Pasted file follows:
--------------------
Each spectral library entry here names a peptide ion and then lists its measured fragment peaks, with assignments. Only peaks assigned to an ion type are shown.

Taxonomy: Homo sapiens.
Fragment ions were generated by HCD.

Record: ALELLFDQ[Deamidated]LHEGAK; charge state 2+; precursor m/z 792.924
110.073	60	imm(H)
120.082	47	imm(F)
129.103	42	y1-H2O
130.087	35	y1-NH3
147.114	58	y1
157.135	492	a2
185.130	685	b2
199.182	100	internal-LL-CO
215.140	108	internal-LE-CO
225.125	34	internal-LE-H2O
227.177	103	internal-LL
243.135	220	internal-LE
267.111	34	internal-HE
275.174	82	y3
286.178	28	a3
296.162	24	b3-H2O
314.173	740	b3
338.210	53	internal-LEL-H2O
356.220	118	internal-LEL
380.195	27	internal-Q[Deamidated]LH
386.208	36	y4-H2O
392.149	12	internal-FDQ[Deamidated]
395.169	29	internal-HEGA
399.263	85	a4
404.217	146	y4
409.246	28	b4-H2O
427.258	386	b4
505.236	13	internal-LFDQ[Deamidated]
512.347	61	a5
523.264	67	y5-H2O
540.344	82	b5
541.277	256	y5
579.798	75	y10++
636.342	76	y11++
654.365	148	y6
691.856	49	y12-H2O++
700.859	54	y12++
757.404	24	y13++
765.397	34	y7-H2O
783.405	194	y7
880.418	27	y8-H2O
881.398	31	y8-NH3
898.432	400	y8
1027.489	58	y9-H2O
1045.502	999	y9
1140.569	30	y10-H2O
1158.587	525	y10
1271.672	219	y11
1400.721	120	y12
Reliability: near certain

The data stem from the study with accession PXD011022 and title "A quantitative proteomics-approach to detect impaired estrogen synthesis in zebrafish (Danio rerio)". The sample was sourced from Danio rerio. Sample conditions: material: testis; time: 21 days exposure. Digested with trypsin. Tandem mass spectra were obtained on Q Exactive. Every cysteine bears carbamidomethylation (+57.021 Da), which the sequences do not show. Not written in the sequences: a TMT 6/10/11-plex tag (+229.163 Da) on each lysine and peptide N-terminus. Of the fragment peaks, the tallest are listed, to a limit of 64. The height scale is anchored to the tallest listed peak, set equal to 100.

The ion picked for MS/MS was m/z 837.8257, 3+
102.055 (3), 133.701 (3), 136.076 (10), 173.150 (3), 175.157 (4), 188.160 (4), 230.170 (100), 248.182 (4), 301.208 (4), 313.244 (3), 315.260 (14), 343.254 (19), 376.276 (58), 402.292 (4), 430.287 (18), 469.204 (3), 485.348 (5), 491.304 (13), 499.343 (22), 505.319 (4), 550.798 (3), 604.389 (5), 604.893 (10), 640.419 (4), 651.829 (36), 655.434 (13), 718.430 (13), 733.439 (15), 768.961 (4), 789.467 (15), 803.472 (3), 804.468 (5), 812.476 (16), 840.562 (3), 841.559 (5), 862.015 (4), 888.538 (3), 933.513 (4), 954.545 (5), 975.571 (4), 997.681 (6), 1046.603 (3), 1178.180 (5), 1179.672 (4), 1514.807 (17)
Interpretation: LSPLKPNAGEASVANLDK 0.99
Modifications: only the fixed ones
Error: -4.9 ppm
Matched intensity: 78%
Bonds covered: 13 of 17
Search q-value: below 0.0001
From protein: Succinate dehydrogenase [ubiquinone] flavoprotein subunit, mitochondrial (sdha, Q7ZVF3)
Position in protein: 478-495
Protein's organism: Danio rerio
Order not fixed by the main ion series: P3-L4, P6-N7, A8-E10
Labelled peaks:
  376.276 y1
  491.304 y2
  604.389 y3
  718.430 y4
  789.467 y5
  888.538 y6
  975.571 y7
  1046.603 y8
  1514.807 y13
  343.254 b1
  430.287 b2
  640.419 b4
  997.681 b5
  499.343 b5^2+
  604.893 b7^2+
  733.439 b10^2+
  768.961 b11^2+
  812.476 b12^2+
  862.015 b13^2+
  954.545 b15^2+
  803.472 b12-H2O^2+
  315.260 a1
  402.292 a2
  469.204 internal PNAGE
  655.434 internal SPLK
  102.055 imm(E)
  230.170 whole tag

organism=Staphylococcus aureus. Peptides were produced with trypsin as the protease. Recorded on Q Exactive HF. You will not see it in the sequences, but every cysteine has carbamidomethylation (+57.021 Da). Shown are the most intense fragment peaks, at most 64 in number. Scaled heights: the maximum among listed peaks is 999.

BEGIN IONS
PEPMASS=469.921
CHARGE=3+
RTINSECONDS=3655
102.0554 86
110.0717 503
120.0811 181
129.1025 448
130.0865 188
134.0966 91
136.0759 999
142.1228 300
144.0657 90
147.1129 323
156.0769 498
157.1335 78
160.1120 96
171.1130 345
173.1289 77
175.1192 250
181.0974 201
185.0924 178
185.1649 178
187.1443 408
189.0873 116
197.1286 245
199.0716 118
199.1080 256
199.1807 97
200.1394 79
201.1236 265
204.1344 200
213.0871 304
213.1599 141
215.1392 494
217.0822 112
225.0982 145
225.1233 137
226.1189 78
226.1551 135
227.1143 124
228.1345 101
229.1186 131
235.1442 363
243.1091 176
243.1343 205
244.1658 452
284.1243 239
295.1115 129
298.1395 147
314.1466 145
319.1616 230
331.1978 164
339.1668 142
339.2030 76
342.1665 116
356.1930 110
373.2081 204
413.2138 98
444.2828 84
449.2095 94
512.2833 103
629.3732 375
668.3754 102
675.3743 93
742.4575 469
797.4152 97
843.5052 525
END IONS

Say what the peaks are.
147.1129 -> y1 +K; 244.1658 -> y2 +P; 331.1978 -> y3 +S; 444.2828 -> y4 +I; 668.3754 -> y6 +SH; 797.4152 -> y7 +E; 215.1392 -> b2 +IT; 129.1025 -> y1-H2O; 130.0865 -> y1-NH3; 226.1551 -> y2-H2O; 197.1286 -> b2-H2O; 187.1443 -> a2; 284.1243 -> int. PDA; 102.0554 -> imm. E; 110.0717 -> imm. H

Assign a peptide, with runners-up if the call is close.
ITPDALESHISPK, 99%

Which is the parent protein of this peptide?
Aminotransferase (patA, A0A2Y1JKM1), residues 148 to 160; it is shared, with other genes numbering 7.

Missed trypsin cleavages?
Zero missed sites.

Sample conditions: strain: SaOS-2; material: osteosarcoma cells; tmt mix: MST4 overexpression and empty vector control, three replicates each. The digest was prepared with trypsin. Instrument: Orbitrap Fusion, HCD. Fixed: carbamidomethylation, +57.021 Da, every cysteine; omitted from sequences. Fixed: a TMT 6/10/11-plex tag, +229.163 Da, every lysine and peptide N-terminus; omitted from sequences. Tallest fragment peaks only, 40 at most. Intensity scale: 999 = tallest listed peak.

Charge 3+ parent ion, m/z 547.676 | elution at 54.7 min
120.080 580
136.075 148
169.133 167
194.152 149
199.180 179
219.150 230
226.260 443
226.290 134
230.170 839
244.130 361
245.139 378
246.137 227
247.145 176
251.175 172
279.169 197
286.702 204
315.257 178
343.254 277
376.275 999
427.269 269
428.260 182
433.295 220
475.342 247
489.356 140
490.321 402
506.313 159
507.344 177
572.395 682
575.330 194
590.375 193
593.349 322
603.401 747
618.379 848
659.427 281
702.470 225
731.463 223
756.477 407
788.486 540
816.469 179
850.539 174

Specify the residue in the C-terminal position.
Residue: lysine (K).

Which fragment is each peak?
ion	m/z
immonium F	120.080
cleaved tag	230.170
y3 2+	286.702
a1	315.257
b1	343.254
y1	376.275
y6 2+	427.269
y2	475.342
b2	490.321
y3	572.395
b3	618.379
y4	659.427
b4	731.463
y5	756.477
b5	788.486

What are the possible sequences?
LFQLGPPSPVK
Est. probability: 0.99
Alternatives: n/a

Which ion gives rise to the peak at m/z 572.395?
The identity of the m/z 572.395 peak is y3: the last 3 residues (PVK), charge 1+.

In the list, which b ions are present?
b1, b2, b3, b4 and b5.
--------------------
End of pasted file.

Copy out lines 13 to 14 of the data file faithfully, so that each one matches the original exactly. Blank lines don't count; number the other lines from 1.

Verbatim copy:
215.140	108	internal-LE-CO
225.125	34	internal-LE-H2O